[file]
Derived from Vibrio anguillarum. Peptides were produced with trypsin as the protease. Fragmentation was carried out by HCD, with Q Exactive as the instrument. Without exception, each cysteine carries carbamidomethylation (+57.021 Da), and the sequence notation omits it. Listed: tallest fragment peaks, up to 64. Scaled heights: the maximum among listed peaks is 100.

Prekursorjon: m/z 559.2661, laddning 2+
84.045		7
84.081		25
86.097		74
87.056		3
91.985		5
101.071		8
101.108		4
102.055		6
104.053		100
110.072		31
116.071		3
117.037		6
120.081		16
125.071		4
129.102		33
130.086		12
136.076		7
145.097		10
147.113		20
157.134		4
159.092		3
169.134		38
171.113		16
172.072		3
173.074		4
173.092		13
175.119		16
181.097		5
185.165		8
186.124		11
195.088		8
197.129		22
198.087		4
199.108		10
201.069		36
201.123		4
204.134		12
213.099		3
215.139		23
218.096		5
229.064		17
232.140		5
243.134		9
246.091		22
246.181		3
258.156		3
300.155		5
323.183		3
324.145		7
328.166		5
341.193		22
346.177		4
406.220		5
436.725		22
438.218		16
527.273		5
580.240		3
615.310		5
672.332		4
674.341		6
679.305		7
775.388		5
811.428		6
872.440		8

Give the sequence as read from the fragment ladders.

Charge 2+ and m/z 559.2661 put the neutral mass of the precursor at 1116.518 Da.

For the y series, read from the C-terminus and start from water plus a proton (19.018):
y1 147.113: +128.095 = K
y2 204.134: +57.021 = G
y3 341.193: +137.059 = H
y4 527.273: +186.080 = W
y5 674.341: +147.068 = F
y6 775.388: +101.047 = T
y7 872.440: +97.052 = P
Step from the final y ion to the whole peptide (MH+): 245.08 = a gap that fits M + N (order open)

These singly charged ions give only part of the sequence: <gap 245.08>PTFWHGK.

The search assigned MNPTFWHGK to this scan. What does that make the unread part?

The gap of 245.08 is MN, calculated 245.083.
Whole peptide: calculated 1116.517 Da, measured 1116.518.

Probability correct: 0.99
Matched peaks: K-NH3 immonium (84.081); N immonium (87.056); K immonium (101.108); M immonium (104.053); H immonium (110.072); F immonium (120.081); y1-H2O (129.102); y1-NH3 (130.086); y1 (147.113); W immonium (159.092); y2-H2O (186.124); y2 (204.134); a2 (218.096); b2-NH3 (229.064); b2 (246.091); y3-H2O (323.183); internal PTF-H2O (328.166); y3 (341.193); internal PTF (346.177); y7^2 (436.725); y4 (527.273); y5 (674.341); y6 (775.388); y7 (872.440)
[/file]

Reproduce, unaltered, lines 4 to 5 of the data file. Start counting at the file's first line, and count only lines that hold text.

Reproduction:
84.081		25
86.097		74